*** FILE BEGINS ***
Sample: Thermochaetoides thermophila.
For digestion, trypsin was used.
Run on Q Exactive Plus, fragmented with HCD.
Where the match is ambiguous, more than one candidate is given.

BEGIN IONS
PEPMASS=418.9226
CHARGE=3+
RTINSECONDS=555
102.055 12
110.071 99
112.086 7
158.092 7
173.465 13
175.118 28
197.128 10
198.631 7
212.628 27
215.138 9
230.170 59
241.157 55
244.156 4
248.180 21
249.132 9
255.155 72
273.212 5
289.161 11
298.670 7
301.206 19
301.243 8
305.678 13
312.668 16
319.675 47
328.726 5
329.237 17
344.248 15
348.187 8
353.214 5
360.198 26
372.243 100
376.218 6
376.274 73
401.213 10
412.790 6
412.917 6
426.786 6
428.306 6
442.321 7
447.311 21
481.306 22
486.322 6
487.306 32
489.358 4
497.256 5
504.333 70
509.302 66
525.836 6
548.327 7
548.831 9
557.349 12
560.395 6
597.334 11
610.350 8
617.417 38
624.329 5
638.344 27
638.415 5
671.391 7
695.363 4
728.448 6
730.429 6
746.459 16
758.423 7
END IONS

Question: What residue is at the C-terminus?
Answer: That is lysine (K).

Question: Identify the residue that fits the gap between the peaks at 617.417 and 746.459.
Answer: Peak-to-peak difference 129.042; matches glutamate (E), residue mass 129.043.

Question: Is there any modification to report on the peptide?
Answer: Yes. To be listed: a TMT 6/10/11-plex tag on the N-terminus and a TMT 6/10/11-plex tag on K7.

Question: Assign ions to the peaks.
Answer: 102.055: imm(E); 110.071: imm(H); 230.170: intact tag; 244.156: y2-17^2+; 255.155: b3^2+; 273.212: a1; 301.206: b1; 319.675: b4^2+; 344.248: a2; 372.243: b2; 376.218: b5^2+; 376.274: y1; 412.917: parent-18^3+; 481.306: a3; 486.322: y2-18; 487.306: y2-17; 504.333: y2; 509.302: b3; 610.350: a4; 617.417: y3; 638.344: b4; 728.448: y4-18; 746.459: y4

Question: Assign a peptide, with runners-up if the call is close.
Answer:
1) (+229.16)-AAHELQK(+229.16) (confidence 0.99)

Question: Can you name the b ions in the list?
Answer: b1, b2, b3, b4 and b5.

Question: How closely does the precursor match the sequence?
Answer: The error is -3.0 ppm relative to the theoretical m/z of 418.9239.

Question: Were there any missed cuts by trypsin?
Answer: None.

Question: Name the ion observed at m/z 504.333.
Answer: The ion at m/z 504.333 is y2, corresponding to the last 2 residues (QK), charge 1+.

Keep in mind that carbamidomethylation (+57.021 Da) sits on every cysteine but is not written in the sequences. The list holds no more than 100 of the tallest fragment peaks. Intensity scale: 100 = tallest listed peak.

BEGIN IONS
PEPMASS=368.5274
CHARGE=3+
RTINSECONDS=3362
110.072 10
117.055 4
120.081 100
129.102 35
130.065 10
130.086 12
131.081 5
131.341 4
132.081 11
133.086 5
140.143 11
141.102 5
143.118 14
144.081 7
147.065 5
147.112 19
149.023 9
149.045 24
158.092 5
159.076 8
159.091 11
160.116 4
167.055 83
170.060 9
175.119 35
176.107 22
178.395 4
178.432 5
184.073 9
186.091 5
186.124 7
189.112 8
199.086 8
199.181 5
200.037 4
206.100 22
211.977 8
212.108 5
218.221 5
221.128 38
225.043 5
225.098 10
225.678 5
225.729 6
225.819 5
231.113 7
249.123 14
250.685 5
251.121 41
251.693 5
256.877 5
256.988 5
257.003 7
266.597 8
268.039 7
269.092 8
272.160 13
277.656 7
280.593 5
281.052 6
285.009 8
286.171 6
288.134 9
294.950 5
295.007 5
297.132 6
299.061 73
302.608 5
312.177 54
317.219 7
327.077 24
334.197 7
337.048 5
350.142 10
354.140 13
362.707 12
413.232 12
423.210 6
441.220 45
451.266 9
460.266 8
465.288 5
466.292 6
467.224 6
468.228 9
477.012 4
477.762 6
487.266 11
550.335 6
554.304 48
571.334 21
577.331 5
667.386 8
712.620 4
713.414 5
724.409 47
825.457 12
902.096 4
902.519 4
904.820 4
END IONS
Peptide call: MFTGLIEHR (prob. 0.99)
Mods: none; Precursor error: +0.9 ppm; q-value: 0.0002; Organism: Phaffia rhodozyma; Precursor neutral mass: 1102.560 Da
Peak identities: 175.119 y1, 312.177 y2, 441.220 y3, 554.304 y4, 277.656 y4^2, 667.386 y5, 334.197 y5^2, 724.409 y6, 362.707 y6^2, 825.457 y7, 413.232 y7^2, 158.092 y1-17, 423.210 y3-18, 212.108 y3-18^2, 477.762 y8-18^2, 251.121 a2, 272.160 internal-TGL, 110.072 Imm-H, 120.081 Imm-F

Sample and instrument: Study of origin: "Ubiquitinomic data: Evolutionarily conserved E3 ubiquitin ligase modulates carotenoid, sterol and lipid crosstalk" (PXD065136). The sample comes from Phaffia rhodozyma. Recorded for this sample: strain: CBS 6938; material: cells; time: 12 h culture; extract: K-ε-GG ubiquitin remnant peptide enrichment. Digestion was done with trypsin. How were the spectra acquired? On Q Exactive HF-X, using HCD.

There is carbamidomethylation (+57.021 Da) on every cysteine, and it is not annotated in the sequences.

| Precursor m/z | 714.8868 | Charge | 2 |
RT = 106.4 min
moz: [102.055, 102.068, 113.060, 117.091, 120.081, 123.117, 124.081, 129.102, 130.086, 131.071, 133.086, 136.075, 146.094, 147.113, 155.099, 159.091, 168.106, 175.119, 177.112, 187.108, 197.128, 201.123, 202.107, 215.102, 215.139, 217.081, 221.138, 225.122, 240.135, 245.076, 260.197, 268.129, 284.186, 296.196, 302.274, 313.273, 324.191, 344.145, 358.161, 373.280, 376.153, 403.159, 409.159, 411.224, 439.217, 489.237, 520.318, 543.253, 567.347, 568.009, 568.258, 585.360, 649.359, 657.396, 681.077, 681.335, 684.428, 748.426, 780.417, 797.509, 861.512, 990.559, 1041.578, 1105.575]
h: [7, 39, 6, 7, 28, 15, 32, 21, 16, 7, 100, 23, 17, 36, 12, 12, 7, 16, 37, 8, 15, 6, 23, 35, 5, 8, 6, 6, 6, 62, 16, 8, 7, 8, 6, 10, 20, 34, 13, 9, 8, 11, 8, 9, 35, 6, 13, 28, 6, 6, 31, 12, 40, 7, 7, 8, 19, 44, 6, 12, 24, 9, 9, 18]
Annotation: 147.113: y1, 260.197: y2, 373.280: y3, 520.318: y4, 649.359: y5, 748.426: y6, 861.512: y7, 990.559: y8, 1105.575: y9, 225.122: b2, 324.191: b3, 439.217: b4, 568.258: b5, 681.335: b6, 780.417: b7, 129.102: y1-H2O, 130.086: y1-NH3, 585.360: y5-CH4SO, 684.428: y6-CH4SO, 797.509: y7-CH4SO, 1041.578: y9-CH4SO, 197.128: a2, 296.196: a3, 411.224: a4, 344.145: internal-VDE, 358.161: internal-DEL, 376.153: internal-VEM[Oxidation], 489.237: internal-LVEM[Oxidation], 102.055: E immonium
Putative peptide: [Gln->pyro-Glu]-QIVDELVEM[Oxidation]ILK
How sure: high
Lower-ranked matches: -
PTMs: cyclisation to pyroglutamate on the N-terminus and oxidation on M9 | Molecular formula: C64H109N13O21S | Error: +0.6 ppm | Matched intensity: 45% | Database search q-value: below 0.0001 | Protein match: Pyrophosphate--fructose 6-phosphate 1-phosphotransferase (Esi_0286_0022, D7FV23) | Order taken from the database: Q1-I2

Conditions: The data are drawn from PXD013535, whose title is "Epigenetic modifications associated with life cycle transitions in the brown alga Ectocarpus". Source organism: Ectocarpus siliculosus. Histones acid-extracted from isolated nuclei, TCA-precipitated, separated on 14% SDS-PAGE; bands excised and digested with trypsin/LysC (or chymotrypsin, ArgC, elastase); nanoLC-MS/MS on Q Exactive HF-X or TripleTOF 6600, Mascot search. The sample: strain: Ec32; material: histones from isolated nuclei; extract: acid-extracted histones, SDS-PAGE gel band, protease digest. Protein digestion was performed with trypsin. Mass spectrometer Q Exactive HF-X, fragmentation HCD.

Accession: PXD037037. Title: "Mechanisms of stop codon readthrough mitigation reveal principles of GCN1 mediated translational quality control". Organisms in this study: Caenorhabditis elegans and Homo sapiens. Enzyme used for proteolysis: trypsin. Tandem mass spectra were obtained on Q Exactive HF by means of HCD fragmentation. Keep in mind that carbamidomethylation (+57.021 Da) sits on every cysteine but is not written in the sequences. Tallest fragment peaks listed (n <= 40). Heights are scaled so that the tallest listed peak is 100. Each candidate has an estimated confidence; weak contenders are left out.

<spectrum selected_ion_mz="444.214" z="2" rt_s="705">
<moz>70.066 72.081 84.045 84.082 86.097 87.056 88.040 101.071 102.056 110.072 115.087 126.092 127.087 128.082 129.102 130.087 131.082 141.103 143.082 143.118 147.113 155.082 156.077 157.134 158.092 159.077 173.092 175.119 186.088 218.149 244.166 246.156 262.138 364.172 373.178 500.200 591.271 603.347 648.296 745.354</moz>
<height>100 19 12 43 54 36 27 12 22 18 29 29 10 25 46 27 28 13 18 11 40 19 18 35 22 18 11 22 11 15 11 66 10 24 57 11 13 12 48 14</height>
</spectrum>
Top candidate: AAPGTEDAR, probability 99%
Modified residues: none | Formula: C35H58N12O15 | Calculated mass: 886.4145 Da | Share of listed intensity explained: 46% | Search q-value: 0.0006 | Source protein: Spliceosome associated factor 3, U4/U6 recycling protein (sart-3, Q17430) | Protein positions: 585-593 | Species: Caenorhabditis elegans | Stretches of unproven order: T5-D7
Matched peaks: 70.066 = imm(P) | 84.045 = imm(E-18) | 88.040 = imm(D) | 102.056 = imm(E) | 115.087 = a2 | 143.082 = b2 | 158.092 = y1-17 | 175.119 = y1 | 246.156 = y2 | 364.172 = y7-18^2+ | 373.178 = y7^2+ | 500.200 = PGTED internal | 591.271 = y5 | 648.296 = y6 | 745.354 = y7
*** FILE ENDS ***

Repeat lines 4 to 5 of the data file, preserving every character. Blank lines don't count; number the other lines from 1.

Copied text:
Where the match is ambiguous, more than one candidate is given.

BEGIN IONS